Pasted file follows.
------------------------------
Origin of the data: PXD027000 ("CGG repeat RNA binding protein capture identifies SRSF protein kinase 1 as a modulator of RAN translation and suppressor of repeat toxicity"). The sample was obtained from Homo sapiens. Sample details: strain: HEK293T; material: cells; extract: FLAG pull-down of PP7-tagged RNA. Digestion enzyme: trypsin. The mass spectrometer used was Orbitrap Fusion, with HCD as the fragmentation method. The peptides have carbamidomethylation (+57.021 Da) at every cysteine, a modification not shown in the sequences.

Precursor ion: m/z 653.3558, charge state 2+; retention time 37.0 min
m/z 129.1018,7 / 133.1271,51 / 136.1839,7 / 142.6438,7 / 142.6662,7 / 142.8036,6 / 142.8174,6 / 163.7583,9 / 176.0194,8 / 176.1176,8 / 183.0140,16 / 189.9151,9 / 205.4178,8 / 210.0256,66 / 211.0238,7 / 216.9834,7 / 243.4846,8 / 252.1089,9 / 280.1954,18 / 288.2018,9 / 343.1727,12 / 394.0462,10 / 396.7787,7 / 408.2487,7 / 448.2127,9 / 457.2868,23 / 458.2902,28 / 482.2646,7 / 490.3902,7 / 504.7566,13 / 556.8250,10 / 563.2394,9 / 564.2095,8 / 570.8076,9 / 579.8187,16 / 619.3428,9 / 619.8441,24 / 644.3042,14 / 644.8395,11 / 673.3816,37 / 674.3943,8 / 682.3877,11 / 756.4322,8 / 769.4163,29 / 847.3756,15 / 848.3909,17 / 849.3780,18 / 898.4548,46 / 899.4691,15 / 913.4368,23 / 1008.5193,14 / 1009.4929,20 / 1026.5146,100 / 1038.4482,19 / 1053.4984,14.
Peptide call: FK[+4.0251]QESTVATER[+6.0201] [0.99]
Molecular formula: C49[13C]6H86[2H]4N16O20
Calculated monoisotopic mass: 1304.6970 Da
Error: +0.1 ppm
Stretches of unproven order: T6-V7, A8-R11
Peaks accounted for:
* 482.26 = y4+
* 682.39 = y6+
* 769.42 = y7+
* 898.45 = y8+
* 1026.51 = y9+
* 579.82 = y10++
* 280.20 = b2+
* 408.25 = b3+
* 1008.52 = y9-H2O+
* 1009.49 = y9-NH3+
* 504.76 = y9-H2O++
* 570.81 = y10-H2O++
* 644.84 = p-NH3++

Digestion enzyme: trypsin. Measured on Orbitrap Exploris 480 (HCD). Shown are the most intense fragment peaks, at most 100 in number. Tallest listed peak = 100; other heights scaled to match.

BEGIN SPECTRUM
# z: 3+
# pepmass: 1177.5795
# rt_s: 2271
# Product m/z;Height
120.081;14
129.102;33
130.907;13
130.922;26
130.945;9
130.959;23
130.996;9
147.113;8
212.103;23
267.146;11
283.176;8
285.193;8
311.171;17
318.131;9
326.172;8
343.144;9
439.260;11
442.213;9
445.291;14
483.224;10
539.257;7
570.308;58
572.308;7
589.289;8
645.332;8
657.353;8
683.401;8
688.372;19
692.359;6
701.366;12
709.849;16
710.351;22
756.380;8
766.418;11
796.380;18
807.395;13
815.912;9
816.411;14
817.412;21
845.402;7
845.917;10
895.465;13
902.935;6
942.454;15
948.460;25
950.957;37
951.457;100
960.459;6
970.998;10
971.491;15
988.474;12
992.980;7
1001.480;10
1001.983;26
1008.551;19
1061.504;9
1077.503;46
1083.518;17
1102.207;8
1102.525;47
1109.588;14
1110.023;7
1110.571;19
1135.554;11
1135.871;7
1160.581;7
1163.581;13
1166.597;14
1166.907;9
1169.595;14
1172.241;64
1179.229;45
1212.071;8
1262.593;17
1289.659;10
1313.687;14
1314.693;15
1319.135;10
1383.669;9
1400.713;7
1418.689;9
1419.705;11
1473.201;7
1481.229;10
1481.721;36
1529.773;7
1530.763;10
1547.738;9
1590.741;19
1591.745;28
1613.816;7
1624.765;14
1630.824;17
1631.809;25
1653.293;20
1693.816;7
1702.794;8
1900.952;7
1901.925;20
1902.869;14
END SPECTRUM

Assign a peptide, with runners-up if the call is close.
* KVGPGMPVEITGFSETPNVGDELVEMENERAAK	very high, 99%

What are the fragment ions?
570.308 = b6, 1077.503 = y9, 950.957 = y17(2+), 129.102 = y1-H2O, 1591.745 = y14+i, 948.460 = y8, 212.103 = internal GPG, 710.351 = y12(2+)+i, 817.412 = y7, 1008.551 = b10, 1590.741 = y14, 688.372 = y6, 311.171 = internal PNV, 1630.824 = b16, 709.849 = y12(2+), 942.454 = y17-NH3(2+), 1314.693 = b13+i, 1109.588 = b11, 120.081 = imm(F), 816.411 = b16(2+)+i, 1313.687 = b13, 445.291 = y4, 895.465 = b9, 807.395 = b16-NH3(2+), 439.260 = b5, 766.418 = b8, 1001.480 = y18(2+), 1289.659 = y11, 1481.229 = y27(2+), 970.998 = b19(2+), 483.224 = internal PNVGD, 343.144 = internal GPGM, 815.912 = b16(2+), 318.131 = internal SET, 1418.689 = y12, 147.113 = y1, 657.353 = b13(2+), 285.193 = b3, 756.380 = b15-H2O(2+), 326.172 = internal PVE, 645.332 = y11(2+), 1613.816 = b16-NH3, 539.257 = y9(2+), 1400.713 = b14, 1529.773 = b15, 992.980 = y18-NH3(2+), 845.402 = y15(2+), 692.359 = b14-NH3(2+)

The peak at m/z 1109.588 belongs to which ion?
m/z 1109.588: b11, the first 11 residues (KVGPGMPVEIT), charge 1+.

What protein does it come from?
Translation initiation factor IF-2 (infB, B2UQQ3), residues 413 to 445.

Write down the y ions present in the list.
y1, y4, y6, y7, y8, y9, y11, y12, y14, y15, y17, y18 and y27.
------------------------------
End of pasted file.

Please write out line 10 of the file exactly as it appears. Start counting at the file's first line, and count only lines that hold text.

* 482.26 = y4+